Then how shall you do it ? You guessed it, there are better algorithms: we were able to do that on some 286 @ 10MHz (a friend of mine had one).

For one example of such algorithms, search for "Bresenham", you will find the answer to your question... Maybe restrict your search to "bresenham" and "ellipse" because the guy also gave his name to line and circle drawing algorithms.
This algorithm only uses integers, and only compute the points that are drawn on the screen (i.e. those points that are on the ellipse, and not outside or inside).

If your lazy, here is a page with the algorithm fully written out in C, but without explanations:
http://www.robots.ox.ac.uk/~awf/graphics/bres-ellipse.html

jods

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quote:
Original post by jods
This algorithm only uses integers, and only compute the points that are drawn on the screen (i.e. those points that are on the ellipse, and not outside or inside).
Well that isn''t what I want. I watn to fill the ellipse and to do so I will have to set every pixel inside it. Now the area of the ellipse is almost 3/4 the area of the bounding box. Not much of a time-saver there...
I''ll have a look at the link anyhow, see if I can adapt it to what I want.
Also, the caching of sin. How did I miss that one?!
I was also thinking of creating a high memory sin that precomuptes sin from 0 to 2PI in 0.01 blocks the first time you use it. It''s probably more trouble than it''s worth.
BTW the sin itself isn''t required for the ellipse, it''s just for the spherical effect fill. Otherwise, I would have just used the Ellipse API function.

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Still check out bresenham''s algorithm. You can easily fill the ellipse using a standard scan line fill algorithm. Work out the coordinates for each side of the ellipse using B''s ellipse algorithm and then draw a line between them. You can run B''s alg. in two directions at the same time (i.e. draw two half ellipses/spheres) so you can get the two end points for each line while the sphere itself is being calculated.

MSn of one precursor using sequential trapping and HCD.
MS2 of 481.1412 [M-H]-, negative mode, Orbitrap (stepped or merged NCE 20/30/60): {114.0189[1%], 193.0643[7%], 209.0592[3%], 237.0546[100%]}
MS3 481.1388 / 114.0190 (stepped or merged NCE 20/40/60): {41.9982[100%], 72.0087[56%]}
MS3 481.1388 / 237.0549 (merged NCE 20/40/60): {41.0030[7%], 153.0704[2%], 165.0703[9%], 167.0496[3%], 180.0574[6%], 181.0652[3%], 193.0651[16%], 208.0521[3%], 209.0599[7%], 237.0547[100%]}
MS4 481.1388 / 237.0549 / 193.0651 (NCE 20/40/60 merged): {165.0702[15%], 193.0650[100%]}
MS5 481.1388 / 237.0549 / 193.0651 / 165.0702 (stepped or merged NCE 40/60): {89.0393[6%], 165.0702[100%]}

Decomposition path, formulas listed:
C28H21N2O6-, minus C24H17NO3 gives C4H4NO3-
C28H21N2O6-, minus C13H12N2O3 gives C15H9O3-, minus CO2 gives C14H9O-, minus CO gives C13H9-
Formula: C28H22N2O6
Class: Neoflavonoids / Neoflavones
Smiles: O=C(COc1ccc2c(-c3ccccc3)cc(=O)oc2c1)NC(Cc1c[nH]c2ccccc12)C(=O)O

It is ahelluva lot faster than using the ellipse equation. The fact it uses integers should really make much difference nowadays though because floats are faster on a pentium than ints anyway. Check out this link for a comparison in CPU cycles on int vs float and sin caching speed advantage

http://aulos.calarts.edu/pipermail/music-dsp/1998-July/020377.html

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Guest Anonymous Poster
i''m no optimization guru, but i think using a pure-integer algorithm probably would be better, because if you do scanline fills like stew mentioned, then you can take advantage of mmx to draw them without turning mmx on/off (=slow) inside your ellipse() function (you have to turn it off if you want to use the FPU)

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quote:
Original post by stew
Still check out bresenham''s algorithm. You can easily fill the ellipse using a standard scan line fill algorithm. Work out the coordinates for each side of the ellipse using B''s ellipse algorithm and then draw a line between them. You can run B''s alg. in two directions at the same time (i.e. draw two half ellipses/spheres) so you can get the two end points for each line while the sphere itself is being calculated.

It is ahelluva lot faster than using the ellipse equation. The fact it uses integers should really make much difference nowadays though because floats are faster on a pentium than ints anyway. Check out this link for a comparison in CPU cycles on int vs float and sin caching speed advantage

http://aulos.calarts.edu/pipermail/music-dsp/1998-July/020377.html



How can Bresenham''s algorithm be faster than using the ellipse equation, when they are the same? Bresenham''s algorithm is derived from the ellipse equation, and you would probably come up with a very similar thing if you tried to make an algorithm from that.

And yes, you only need to change the original Bresenham''s algorithm a little bit to fill the ellipse